Let us all action against Human Trafficking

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The Commission for Gender Equality’s (CGE) primary area of concern and entry point for engaging with the 2010 World Cup is the Human Trafficking, which by its nature must be distinguished from sex work, and is inextricably linked with migration. The International Organisation for Migration (IOM) notes that synergy on understanding of essential themes and issues involved has to be found. A prevalent and yet hidden form of modern-day slavery, it is essential that the rapidly growing illicit business of trafficking in persons garners recognition as a key migration issue of modernity.

Thousands of women and girl-children are trafficked into South Africa every year, and NGOs are concerned that this already high number is going to increase drastically when hosts the 2010 World Cup. Molo Songololo notes two ways in which international sporting events can affect human trafficking- firstly, the “short-term increase in demand for prostitution and other forms of sexual exploitation in and around the event”, but secondly, in the way that the “facilitate the entry or trafficked persons as ‘visitors’ before they are transited to other cities or countries where they are exploited”. Research points that majority of women and children trafficked to South Africa come from Southern African countries such as Lesotho, Mozambique and Malawi.

In South Africa, trafficking in persons is both trans-national crime as well as a crime that takes place within the borders of the country. The primary factors that facilitate trafficking in persons are: poverty, family breakdown, gender discrimination, culture, HIV and AIDS, war, natural disasters and political instability, ignorance and demand. Other factors include weak laws, corruption and migration. As the demand for sex workers increase so does human trafficking. Also discouraging is the response so far from the state, such as public statements by politicians relating to possible temporary legalization and regulation of the sector, and the creation of red light districts, that a clear stand needs to be taken on the issue. The CGE would seek an informed decision relating to the decriminalizing of sex work, at the first phase of a well-considered strategy and approach towards dealing with sex work in SA. This should include the surfacing of issues relating to health, HIV and AIDS, security and potential abuse, through dialogue with experts in the field.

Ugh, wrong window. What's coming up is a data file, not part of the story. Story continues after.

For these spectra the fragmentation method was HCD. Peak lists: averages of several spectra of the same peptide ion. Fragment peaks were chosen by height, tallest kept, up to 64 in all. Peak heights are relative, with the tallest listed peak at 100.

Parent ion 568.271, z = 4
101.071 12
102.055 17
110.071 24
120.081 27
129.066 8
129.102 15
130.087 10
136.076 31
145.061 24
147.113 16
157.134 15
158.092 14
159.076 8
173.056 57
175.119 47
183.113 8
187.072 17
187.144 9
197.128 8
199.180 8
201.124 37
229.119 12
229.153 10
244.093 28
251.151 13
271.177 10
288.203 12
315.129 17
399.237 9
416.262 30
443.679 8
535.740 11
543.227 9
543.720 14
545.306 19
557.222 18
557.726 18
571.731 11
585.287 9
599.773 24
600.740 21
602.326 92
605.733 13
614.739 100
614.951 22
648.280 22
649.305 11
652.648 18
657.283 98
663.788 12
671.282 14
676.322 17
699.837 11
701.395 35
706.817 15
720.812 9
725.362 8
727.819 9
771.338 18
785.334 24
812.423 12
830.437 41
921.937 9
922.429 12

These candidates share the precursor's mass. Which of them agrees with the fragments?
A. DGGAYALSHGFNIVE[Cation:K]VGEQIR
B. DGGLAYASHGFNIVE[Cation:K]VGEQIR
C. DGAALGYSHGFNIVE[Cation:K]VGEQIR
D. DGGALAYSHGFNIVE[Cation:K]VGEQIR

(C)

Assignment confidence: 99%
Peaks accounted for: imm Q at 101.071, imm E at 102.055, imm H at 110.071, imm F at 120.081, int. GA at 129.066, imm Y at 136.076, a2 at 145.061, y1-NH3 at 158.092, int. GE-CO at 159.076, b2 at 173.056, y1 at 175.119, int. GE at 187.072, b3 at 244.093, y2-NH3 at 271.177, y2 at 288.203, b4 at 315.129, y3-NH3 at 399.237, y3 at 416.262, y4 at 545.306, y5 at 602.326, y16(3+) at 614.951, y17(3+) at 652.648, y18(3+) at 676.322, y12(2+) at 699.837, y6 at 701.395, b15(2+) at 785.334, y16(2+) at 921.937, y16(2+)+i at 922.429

The CGE is concerned at the possibility of increased incidents of gender-based violence (GBV), fuelled by alcohol abuse and possibly cultural elements around soccer matches related to machiosm, which encourages aggression. A hegemonic model of masculinity that prioritizes competitiveness, winning, aggression, violence, superiority to women, respect for and compliance with male authority is perceived to be inherent in football. This hegemony and its related practices is reproduced and perpetuated through various channels to legitimize, maintain and reinforce existing gender and class inequalities. SAPS and our courts are struggling to curb increasing incidents relating to violence against women, children and persons in general

The CGE has advocated on Human Trafficking to endure that awareness is raised through:

  • Making comments to the Draft Bill on adult prostitution made to the Department of Constitutional Justice and Development.
  • Making comments and submissions on the Prevention and Combating of Trafficking in Persons Bill to the Department of Constitutional Justice and Development.
  • Monitoring the first case of human trafficking in Durban
  • Working closely with SAPS in highlighting the plight of those trafficked in view of a reported incident in Johannesburg
  • Partnering with the City of Johannesburg (Migration Desk) in raising awareness around this phenomenon.
  • Working closely with law enforcers in all nine provinces in sensitizing people about the dangers of human trafficking and what people should do in case they saw something suspicious in their neighbourhood such as writing to crime line, reporting such incidents to the police.
  • Sitting on Provincial Task Teams in human trafficking.
  • Delivering papers on various workshops and seminars on same issue.
  • Partnering with Molo Songololo in advocacy programmes around Human Trafficking.
  • Engaging relevant stakeholders to raise its concerns and seek responses.
  • Wrote opinion pieces on human trafficking, henceforth condemning the negative portrayal of women in the media

The CGE will draw on its legislated powers and partnerships to monitor implementation of the responses emanating from the round-table discussions, and take any further action necessary. The CGE has launched numerous public education campaigns in the build-up to the 2010 World Cup, and report to parliament on its findings. Some of these undertakings will be done with NGO and other CSOs.

Sources:

http://www.pmg.org.za/minutes/20050623-human-trafficking-molo-songololo-home-affairs-department-and-saps-briefings

www.cge.org.za

http://gvnet.com/humantrafficking/SouthAfrica-2.htm
http://www.ngopulse.org/event/molo-songololo-child-prostitution-2010-fifa-world-cup-and-beyond

Issued by: Commission for Gender Equality (CGE)